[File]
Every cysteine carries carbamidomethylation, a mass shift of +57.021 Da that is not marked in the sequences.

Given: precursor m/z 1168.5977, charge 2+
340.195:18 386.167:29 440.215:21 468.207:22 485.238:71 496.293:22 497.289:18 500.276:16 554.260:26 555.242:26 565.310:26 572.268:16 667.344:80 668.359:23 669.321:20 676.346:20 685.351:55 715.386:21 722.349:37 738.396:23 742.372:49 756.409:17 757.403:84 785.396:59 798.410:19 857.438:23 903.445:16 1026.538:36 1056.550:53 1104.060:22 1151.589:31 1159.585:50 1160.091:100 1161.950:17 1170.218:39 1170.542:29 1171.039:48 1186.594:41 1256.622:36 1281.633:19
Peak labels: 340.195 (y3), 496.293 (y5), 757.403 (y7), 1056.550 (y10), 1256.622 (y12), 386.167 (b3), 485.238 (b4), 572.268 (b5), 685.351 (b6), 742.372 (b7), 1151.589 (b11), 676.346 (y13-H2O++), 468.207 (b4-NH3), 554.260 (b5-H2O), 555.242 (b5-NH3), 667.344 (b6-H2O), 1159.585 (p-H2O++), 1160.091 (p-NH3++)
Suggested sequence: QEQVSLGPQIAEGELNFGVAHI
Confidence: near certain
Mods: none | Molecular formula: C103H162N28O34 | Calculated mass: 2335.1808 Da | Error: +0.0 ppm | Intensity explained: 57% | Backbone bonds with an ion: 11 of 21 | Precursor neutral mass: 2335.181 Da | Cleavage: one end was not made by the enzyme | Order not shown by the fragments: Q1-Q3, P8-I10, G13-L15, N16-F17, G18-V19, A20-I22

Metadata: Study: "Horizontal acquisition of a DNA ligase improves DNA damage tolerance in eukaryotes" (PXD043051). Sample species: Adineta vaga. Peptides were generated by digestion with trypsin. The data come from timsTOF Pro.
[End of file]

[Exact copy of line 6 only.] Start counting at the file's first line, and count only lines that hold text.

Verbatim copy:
Confidence: near certain